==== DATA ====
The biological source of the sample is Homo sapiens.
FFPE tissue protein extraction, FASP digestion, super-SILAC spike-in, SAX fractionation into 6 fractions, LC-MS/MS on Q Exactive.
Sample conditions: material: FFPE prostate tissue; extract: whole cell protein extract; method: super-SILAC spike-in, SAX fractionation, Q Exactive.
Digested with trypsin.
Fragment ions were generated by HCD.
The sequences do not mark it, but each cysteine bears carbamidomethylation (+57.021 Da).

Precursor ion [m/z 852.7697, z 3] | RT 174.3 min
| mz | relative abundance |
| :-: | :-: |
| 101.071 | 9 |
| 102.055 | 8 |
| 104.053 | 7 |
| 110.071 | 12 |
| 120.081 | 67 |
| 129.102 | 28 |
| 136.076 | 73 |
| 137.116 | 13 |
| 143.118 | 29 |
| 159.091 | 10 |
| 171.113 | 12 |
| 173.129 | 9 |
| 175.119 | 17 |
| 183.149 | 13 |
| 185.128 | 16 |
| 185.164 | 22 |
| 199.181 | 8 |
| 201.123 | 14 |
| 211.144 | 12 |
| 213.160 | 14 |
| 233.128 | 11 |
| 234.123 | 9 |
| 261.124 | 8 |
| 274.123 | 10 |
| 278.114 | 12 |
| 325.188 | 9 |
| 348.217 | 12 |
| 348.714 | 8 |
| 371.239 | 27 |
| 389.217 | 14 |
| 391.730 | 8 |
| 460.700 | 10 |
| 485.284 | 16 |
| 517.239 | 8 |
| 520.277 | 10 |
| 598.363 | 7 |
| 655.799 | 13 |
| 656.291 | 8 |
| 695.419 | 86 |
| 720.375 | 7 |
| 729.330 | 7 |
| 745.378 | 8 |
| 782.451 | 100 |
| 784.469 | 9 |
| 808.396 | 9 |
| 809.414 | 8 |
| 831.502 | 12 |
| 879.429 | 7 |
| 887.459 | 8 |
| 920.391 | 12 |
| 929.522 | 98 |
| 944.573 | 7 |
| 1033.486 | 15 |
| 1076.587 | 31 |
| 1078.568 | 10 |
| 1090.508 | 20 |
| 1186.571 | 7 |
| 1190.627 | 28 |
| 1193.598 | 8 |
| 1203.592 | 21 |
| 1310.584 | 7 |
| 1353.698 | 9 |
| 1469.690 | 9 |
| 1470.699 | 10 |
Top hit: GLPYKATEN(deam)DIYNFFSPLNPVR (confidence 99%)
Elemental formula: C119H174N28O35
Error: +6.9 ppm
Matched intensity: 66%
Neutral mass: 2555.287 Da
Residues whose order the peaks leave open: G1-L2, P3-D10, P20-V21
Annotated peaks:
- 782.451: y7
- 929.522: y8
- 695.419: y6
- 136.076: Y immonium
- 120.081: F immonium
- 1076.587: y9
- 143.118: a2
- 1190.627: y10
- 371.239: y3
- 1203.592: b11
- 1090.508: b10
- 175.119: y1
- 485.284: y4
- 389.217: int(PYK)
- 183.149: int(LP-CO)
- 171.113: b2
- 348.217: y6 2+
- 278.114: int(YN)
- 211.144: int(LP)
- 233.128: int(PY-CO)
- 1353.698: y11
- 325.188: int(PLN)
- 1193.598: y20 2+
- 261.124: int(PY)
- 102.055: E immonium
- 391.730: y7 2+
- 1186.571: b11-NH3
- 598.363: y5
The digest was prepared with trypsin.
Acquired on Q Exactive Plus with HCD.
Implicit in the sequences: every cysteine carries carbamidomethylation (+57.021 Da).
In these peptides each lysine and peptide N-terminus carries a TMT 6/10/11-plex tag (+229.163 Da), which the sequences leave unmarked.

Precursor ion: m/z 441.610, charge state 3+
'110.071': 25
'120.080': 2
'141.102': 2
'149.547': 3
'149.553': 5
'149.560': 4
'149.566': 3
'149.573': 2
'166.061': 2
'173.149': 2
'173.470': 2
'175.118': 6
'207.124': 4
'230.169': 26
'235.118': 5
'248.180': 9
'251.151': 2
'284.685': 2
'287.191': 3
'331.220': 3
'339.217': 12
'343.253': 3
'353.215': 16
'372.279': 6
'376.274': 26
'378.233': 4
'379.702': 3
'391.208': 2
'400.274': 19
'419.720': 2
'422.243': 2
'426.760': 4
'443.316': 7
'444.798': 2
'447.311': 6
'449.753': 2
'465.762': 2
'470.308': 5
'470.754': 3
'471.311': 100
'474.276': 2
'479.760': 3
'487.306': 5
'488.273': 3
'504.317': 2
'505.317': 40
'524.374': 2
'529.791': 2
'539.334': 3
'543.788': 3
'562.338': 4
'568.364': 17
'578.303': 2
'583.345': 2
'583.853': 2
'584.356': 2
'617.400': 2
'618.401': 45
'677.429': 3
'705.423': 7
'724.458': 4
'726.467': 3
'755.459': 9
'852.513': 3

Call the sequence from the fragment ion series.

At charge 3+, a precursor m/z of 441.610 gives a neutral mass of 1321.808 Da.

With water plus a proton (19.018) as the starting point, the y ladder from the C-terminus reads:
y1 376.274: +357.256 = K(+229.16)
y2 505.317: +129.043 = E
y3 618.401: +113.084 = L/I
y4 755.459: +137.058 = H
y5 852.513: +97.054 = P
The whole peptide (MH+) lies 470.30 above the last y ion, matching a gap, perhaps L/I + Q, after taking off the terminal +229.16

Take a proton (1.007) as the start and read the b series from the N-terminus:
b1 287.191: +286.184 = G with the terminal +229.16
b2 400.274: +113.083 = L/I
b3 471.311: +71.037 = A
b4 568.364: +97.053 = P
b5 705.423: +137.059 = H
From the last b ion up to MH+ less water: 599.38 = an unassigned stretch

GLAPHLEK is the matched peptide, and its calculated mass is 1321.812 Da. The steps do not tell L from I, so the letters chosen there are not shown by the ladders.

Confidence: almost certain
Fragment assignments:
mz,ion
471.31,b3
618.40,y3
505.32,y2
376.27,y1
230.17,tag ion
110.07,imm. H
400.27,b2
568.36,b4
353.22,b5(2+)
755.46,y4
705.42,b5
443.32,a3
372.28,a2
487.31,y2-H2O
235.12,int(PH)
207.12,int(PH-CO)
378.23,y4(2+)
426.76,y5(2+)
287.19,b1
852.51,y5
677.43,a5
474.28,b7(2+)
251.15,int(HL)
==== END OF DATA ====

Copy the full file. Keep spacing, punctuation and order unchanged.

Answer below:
The biological source of the sample is Homo sapiens.
FFPE tissue protein extraction, FASP digestion, super-SILAC spike-in, SAX fractionation into 6 fractions, LC-MS/MS on Q Exactive.
Sample conditions: material: FFPE prostate tissue; extract: whole cell protein extract; method: super-SILAC spike-in, SAX fractionation, Q Exactive.
Digested with trypsin.
Fragment ions were generated by HCD.
The sequences do not mark it, but each cysteine bears carbamidomethylation (+57.021 Da).

Precursor ion [m/z 852.7697, z 3] | RT 174.3 min
| mz | relative abundance |
| :-: | :-: |
| 101.071 | 9 |
| 102.055 | 8 |
| 104.053 | 7 |
| 110.071 | 12 |
| 120.081 | 67 |
| 129.102 | 28 |
| 136.076 | 73 |
| 137.116 | 13 |
| 143.118 | 29 |
| 159.091 | 10 |
| 171.113 | 12 |
| 173.129 | 9 |
| 175.119 | 17 |
| 183.149 | 13 |
| 185.128 | 16 |
| 185.164 | 22 |
| 199.181 | 8 |
| 201.123 | 14 |
| 211.144 | 12 |
| 213.160 | 14 |
| 233.128 | 11 |
| 234.123 | 9 |
| 261.124 | 8 |
| 274.123 | 10 |
| 278.114 | 12 |
| 325.188 | 9 |
| 348.217 | 12 |
| 348.714 | 8 |
| 371.239 | 27 |
| 389.217 | 14 |
| 391.730 | 8 |
| 460.700 | 10 |
| 485.284 | 16 |
| 517.239 | 8 |
| 520.277 | 10 |
| 598.363 | 7 |
| 655.799 | 13 |
| 656.291 | 8 |
| 695.419 | 86 |
| 720.375 | 7 |
| 729.330 | 7 |
| 745.378 | 8 |
| 782.451 | 100 |
| 784.469 | 9 |
| 808.396 | 9 |
| 809.414 | 8 |
| 831.502 | 12 |
| 879.429 | 7 |
| 887.459 | 8 |
| 920.391 | 12 |
| 929.522 | 98 |
| 944.573 | 7 |
| 1033.486 | 15 |
| 1076.587 | 31 |
| 1078.568 | 10 |
| 1090.508 | 20 |
| 1186.571 | 7 |
| 1190.627 | 28 |
| 1193.598 | 8 |
| 1203.592 | 21 |
| 1310.584 | 7 |
| 1353.698 | 9 |
| 1469.690 | 9 |
| 1470.699 | 10 |
Top hit: GLPYKATEN(deam)DIYNFFSPLNPVR (confidence 99%)
Elemental formula: C119H174N28O35
Error: +6.9 ppm
Matched intensity: 66%
Neutral mass: 2555.287 Da
Residues whose order the peaks leave open: G1-L2, P3-D10, P20-V21
Annotated peaks:
- 782.451: y7
- 929.522: y8
- 695.419: y6
- 136.076: Y immonium
- 120.081: F immonium
- 1076.587: y9
- 143.118: a2
- 1190.627: y10
- 371.239: y3
- 1203.592: b11
- 1090.508: b10
- 175.119: y1
- 485.284: y4
- 389.217: int(PYK)
- 183.149: int(LP-CO)
- 171.113: b2
- 348.217: y6 2+
- 278.114: int(YN)
- 211.144: int(LP)
- 233.128: int(PY-CO)
- 1353.698: y11
- 325.188: int(PLN)
- 1193.598: y20 2+
- 261.124: int(PY)
- 102.055: E immonium
- 391.730: y7 2+
- 1186.571: b11-NH3
- 598.363: y5
The digest was prepared with trypsin.
Acquired on Q Exactive Plus with HCD.
Implicit in the sequences: every cysteine carries carbamidomethylation (+57.021 Da).
In these peptides each lysine and peptide N-terminus carries a TMT 6/10/11-plex tag (+229.163 Da), which the sequences leave unmarked.

Precursor ion: m/z 441.610, charge state 3+
'110.071': 25
'120.080': 2
'141.102': 2
'149.547': 3
'149.553': 5
'149.560': 4
'149.566': 3
'149.573': 2
'166.061': 2
'173.149': 2
'173.470': 2
'175.118': 6
'207.124': 4
'230.169': 26
'235.118': 5
'248.180': 9
'251.151': 2
'284.685': 2
'287.191': 3
'331.220': 3
'339.217': 12
'343.253': 3
'353.215': 16
'372.279': 6
'376.274': 26
'378.233': 4
'379.702': 3
'391.208': 2
'400.274': 19
'419.720': 2
'422.243': 2
'426.760': 4
'443.316': 7
'444.798': 2
'447.311': 6
'449.753': 2
'465.762': 2
'470.308': 5
'470.754': 3
'471.311': 100
'474.276': 2
'479.760': 3
'487.306': 5
'488.273': 3
'504.317': 2
'505.317': 40
'524.374': 2
'529.791': 2
'539.334': 3
'543.788': 3
'562.338': 4
'568.364': 17
'578.303': 2
'583.345': 2
'583.853': 2
'584.356': 2
'617.400': 2
'618.401': 45
'677.429': 3
'705.423': 7
'724.458': 4
'726.467': 3
'755.459': 9
'852.513': 3

Call the sequence from the fragment ion series.

At charge 3+, a precursor m/z of 441.610 gives a neutral mass of 1321.808 Da.

With water plus a proton (19.018) as the starting point, the y ladder from the C-terminus reads:
y1 376.274: +357.256 = K(+229.16)
y2 505.317: +129.043 = E
y3 618.401: +113.084 = L/I
y4 755.459: +137.058 = H
y5 852.513: +97.054 = P
The whole peptide (MH+) lies 470.30 above the last y ion, matching a gap, perhaps L/I + Q, after taking off the terminal +229.16

Take a proton (1.007) as the start and read the b series from the N-terminus:
b1 287.191: +286.184 = G with the terminal +229.16
b2 400.274: +113.083 = L/I
b3 471.311: +71.037 = A
b4 568.364: +97.053 = P
b5 705.423: +137.059 = H
From the last b ion up to MH+ less water: 599.38 = an unassigned stretch

GLAPHLEK is the matched peptide, and its calculated mass is 1321.812 Da. The steps do not tell L from I, so the letters chosen there are not shown by the ladders.

Confidence: almost certain
Fragment assignments:
mz,ion
471.31,b3
618.40,y3
505.32,y2
376.27,y1
230.17,tag ion
110.07,imm. H
400.27,b2
568.36,b4
353.22,b5(2+)
755.46,y4
705.42,b5
443.32,a3
372.28,a2
487.31,y2-H2O
235.12,int(PH)
207.12,int(PH-CO)
378.23,y4(2+)
426.76,y5(2+)
287.19,b1
852.51,y5
677.43,a5
474.28,b7(2+)
251.15,int(HL)